Breast cancer medication tamoxifen just might be key in fighting methicillin-resistant Staphylococcus aureus (MRSA), one of the worst superbugs to ever surface on the face of the earth.
Experts from the School of Medicine and Skaggs School of Pharmacy and Pharmaceutical Sciences of the University of California in San Diego found that tamoxifen boosts white blood cells and better arms them in killing bacteria in experiments. Treating mice with the drug also led to enhanced clearance of MRSA and reduced death.
Published Oct. 13 in Nature Communications, the study probed the benefits of tamoxifen – an estrogen receptor blocker used for treating advanced breast cancer patients – in combating the antibiotic-resistant bug implicated in 5,000 deaths in the United States in 2013.
“[W]e discovered that tamoxifen has pharmacological properties that could aid the immune system in cases where a patient is immunocompromised or where traditional antibiotics have otherwise failed,” reported pediatrics and pharmacy professor Dr. Victor Nizet, senior author of the study.
He warned against the growing threat of drug-resistant pathogens and called for using safe existing drugs with potential infection-fighting action.
More than targeting estrogen receptors, tamoxifen is shown to have other favorable effects, including influencing the production of sphingolipids, which are involved in regulating white blood cells known as neutrophils.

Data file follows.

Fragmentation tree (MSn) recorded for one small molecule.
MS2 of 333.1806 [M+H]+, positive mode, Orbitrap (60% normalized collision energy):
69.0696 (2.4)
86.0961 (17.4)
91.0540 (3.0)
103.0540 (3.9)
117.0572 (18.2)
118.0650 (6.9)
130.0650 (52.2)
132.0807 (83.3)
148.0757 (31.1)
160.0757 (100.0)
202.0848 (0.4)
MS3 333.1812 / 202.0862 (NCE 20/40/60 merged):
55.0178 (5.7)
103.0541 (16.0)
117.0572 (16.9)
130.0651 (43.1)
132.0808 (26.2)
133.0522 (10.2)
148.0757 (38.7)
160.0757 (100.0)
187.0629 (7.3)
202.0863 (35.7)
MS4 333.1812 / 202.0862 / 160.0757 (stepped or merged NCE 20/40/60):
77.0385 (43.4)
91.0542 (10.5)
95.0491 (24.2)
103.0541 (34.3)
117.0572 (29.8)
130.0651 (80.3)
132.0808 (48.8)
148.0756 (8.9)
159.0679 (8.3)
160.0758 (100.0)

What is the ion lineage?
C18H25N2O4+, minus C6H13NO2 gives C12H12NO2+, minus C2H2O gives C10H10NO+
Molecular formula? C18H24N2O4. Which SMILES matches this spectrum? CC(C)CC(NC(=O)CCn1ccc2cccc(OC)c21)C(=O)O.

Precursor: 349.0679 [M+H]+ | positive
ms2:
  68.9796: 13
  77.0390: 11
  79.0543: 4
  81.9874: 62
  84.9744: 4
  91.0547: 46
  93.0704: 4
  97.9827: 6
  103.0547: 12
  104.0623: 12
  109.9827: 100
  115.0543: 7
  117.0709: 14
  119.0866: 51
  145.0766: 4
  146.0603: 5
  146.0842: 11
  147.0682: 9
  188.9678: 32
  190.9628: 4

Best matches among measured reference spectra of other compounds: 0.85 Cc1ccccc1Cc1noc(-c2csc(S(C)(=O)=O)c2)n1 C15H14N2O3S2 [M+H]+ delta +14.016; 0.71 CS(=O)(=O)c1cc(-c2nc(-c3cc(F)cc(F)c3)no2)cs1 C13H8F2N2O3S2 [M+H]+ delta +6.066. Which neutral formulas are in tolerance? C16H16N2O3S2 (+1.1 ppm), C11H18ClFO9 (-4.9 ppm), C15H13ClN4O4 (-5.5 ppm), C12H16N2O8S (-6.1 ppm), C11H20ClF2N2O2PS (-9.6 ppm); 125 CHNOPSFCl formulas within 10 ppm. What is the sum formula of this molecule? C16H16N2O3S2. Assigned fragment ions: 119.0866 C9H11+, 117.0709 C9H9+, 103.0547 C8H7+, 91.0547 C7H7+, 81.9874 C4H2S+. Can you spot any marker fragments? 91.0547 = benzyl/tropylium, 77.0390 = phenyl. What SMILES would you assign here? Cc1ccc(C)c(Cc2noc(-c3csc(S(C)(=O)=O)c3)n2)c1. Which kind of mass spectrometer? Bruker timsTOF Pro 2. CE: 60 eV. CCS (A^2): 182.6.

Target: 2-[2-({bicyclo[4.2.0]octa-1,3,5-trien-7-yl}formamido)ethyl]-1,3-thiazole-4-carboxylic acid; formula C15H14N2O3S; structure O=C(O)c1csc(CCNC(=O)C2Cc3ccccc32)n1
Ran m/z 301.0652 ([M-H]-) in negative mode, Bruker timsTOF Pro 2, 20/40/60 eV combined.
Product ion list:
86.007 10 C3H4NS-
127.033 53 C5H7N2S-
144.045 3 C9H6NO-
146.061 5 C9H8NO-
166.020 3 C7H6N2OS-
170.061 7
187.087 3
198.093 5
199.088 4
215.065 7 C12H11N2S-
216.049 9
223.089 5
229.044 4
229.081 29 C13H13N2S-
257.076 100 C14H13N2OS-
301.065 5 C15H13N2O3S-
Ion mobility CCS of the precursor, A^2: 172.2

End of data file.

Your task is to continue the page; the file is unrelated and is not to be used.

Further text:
Tamoxifen-treated neutrophils exhibited a threefold increase of neutrophil extracellular traps (NETs), the known frontliners of the body's defense system against infection.
When tested on a mouse model, tamoxifen also protected MRSA-infected mice – about 35 percent of the drug-treated mice survived five days. Compared to control mice, about five times fewer MRSA were obtained from the drug-treated subjects.
The researchers warned that the effectiveness of tamoxifen against MRSA in their study may differ with other pathogens and that too many NETs could be harmful and have been linked to inflammatory disease such as bronchial asthma.
Other approaches to MRSA treatment are being investigated at present, including a 1,100-year-old home remedy that makes use of garlic, onion or leek, copper, wine and cow’s bile.
According to data analyzed by the U.S. Centers for Disease Control and Prevention, one in three individuals carry staph in the nose without any problem while two in 100 carry MRSA.
The infection is transmitted through contact with an infected wound or sharing contaminated things; at a higher risk, however, are those in crowded settings where skin-to-skin contact usually occurs such as hospitals or gym locker areas.